Jerry D. Crawford (11 October 1948 – 17 June 1990)

Jerry carried two striking memories from his early childhood. His earliest memory was a beautiful dragonfly. He gazed upon its iridescent wings in the sunlight. It held him in complete wonder.

In the second memory, Jerry was wearing a cape. It was a towel, tied about his neck. Again and again that day, he climbed up the steps of the porch and leaped off to make his cape billow while trying to catch a glimpse of it.

Jerry’s childhood name was Peanuts.

Jerry was a happy child, and he was a serious child. He took himself seriously. Once, as a child, he was playing a musical instrument—a trumpet, I believe—for an informal group of adults. After he finished, one of them remarked with delight “He’s going to be another Lawrence Welk.” Jerry said “No, I’m going to be the one and only Jerry Crawford.”

Jerry’s brother Joel has shown me something personal and important that Jerry wrote sometime probably in his early teens. I shall read parts of it for you. I have reservations about reading this because the mature Jerry might be embarrassed. Still, “the child is the father of the man.” I think anyway that when someone dies we may regard the different periods of his life more equally than we would were he presently alive.

I met Jerry Crawford in the fall of 1966. We were freshmen at the University of Oklahoma. We became friends. Jerry became a close friend of Michael Clement. The three of us were in the same introductory philosophy course in the second semester. Michael lives in Chicago. He remained Jerry’s close friend always.

In the fall of ’67, Jerry and I had a number of philosophical discussions, and a great many cigarettes, into the wee hours of the morning. I had discovered the writings of Ayn Rand, and for me they were the breath of life. Sometime in the following spring, Jerry began reading Rand’s masterwork Atlas Shrugged. I remember the scene exactly. I had dropped out of school temporarily and was that evening behind a desk in an office where I monitored security alarms through the night. Jerry had stopped in after classes. As he was leaving, he smiled and said “I like the character, Dagny Taggart.” That was the first time ever I saw his face. I could not know then what had been set in motion, but, as Victor Hugo would have it: “Love is always love at first sight—the rest is only the rest.”

In June of 1968, we became lovers. We were both 19 years old. It lasted a lifetime.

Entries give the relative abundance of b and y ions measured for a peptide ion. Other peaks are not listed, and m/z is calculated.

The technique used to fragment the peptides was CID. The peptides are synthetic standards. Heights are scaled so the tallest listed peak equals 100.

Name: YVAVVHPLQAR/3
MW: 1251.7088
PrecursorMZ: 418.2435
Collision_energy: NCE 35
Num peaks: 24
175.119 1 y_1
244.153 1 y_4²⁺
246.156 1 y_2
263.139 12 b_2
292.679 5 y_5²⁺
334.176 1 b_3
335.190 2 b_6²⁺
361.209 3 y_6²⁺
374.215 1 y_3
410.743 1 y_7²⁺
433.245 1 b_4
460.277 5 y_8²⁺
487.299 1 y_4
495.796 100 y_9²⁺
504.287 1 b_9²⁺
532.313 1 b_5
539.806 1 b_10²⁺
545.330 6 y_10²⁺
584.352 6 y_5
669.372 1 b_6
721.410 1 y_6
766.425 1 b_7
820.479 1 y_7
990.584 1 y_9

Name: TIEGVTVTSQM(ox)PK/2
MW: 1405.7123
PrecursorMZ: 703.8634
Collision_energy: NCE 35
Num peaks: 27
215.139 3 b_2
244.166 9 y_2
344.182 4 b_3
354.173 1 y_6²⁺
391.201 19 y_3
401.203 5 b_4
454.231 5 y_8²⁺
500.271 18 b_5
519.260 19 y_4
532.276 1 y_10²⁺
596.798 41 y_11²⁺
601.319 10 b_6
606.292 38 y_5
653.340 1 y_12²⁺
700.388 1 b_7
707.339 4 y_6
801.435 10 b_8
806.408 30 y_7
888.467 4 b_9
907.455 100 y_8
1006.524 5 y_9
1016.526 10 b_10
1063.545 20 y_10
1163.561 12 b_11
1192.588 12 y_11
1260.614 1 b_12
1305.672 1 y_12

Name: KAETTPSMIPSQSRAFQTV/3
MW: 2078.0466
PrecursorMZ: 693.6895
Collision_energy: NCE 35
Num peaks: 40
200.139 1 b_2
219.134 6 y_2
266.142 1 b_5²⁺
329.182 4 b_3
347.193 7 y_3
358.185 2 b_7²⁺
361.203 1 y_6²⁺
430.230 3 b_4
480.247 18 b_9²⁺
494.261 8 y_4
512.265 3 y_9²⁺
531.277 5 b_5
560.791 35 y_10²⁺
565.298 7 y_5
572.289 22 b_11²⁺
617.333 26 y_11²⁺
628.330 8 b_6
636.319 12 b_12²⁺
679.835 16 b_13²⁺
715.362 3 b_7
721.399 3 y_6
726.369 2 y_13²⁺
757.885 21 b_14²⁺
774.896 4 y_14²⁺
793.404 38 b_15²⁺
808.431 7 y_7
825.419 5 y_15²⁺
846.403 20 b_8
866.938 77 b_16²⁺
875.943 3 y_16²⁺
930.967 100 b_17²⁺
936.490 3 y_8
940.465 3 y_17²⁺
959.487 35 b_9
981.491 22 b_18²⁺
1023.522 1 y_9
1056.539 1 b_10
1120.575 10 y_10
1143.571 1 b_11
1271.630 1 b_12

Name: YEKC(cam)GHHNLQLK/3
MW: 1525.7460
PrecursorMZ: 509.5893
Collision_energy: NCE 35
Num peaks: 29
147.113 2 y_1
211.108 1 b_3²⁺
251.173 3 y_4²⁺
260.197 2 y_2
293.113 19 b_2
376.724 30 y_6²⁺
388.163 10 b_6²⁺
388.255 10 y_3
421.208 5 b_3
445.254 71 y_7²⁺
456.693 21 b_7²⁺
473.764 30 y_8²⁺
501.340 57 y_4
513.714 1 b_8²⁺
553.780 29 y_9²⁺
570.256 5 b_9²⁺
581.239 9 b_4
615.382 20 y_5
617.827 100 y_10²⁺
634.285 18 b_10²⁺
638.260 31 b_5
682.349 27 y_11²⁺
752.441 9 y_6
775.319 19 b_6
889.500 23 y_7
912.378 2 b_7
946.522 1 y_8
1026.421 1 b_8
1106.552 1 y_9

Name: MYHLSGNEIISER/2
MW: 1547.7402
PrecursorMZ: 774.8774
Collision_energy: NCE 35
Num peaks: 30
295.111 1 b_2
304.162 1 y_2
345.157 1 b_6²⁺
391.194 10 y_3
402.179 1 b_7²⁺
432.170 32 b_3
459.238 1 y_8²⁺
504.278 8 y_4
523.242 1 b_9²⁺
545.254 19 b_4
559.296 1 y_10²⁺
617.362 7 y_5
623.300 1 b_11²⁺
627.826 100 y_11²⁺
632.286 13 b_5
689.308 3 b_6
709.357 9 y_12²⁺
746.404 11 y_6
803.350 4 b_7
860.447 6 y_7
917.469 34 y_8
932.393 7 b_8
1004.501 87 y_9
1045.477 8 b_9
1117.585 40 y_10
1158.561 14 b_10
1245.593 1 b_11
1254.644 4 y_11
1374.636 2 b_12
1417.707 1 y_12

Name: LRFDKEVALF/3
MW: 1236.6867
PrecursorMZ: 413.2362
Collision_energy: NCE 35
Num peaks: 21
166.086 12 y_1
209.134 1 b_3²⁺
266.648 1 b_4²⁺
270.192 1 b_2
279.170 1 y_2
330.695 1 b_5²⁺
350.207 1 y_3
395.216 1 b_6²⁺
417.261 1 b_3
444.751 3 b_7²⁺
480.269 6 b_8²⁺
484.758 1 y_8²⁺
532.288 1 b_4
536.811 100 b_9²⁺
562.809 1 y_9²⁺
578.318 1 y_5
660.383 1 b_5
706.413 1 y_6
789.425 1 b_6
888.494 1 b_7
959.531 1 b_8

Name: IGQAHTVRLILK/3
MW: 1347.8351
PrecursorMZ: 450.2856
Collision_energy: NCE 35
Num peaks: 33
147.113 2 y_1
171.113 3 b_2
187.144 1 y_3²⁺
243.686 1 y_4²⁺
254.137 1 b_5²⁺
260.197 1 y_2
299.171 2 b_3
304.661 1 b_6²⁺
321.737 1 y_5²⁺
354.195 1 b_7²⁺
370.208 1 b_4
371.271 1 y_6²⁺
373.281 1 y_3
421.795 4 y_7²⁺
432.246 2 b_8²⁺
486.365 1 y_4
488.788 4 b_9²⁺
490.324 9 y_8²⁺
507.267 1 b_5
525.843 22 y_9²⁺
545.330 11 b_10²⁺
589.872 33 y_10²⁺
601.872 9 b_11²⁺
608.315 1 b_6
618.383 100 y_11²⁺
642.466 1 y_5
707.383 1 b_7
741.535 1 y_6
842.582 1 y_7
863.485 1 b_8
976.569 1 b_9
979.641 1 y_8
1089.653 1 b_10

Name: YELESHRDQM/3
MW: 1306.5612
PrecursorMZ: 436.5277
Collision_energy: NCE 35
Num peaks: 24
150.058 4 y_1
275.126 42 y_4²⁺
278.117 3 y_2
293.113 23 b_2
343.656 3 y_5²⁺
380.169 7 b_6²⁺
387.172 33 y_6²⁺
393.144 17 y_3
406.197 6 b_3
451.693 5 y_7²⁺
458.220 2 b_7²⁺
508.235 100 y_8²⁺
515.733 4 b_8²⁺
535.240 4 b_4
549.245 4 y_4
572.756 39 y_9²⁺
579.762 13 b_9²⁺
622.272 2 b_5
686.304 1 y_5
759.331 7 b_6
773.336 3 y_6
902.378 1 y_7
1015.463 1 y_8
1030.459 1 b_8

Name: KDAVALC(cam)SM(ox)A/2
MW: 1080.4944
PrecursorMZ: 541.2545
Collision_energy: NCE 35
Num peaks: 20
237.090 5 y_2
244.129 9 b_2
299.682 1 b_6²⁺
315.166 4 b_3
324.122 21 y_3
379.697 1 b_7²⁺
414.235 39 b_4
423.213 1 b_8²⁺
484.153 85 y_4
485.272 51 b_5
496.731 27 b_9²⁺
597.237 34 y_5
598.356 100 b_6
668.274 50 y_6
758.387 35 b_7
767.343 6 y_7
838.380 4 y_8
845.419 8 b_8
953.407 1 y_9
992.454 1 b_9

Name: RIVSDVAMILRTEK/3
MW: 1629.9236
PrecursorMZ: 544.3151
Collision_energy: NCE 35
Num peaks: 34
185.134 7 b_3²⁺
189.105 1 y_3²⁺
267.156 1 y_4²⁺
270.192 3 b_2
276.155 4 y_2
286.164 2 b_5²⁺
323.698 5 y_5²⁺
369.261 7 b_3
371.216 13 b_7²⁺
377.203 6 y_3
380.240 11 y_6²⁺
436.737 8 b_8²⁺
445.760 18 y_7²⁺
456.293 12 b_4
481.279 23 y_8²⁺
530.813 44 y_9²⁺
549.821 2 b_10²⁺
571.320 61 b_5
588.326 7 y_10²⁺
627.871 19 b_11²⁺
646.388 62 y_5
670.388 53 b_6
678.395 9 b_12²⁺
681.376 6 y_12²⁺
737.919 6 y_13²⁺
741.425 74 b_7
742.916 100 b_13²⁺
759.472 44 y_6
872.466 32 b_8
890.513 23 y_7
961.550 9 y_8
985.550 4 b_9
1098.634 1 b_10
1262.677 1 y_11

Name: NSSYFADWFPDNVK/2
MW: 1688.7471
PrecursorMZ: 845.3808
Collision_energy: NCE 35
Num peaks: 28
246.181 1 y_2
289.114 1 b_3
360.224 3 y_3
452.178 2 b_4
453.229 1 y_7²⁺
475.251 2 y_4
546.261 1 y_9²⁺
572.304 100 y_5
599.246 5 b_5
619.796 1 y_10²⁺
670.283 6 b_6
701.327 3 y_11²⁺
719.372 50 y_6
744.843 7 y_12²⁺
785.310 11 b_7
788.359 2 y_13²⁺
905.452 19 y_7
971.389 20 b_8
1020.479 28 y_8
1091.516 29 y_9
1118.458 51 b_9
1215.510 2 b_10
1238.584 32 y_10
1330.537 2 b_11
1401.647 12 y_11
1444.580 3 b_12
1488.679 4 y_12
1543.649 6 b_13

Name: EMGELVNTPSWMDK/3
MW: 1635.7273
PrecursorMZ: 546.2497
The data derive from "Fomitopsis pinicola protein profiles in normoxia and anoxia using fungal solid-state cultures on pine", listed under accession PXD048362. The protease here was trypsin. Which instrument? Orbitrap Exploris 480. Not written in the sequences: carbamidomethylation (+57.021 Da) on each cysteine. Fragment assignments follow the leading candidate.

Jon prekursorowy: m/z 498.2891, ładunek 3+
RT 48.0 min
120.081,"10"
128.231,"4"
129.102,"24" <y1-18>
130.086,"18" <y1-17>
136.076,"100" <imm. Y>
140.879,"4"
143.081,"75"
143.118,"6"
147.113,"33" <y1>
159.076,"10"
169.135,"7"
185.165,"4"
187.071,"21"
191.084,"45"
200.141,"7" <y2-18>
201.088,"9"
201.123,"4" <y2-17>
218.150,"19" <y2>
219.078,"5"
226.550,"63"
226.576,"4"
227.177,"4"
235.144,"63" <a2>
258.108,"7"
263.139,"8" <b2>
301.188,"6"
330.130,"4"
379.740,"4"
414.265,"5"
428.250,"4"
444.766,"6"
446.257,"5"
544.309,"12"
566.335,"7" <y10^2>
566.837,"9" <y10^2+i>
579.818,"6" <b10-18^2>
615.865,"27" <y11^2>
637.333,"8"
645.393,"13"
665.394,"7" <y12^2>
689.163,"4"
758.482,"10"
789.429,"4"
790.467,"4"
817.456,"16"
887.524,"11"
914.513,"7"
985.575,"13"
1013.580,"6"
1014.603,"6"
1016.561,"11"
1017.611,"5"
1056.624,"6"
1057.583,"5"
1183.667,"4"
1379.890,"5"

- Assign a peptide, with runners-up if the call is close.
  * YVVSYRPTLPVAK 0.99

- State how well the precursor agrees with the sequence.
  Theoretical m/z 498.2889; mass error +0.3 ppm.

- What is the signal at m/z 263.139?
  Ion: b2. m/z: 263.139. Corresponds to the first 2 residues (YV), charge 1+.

I remember that Jerry was taking German that summer. He was taking also a seminar titled “Classical Greek Tragic Motifs in Modern French Literature.” He had already taken several French courses. I was taking a calculus course and a physics lab. We bought Rubinstein’s recordings of the Chopin Nocturnes. I remember lying on the living room floor of our rented apartment in the evening. The little chandelier and Chopin sparkled away as I waited for Jerry to return from classes.

When Jerry had entered the University, he had majored in Mathematics. He had taken every math course possible in high school. His high school teacher had been excellent. [i should mention that Jerry finished high school with a 4.0 average, straight A’s.] He decided after a while in college, though, to change his major to Interior Design. This was a brave decision. Men who were interior designers were presumed stereotypically to be homosexual. I do not think the word gay—or, for that matter the idea that homosexual was a perfectly normal and healthy way for some people to be—had yet reached Oklahoma. Rand said that one should live by one’s own first-hand rational values. That Jerry did.

Jerry’s decision to pursue interior design was brave in another way too, although he would not have thought of it this way. Jerry could not draw. How could he even think about becoming a designer? Well, he would just have to learn to draw. This was Jerry’s attitude towards anything he wanted to do. He never said “I would like to do such-and-such, but I have no talent for it.” He did not put much stock in talent. He just went to work.

Jerry learned technical drawing and water coloring for rendering his designs. He later taught himself life drawing. His design studies included period interiors and furniture refinishing. He took several courses in art history. When Jerry worked on a project, such as a watercolor rendering for a design class or refinishing a piece of furniture just for us, he worked pretty much straight through until it was completed. He resented sleep; it was a waste of time.

Jerry and I graduated together in the spring of ’71. His degree was Interior Design; mine was Physics. We both became unemployed. We had projects, of course, but for several months, no paying job. We did eventually find work—at a late-night restaurant in Oklahoma City. Jerry washed dishes. I bussed tables. There was one night we always remembered. We were driving home, to Norman, after work, on a road through horse-raising country. It had been another grueling day. We ached. There were only Jerry and I, speeding through the sleeping moonlit country. On the car radio, Roberta Flack was singing. It was an eternal moment.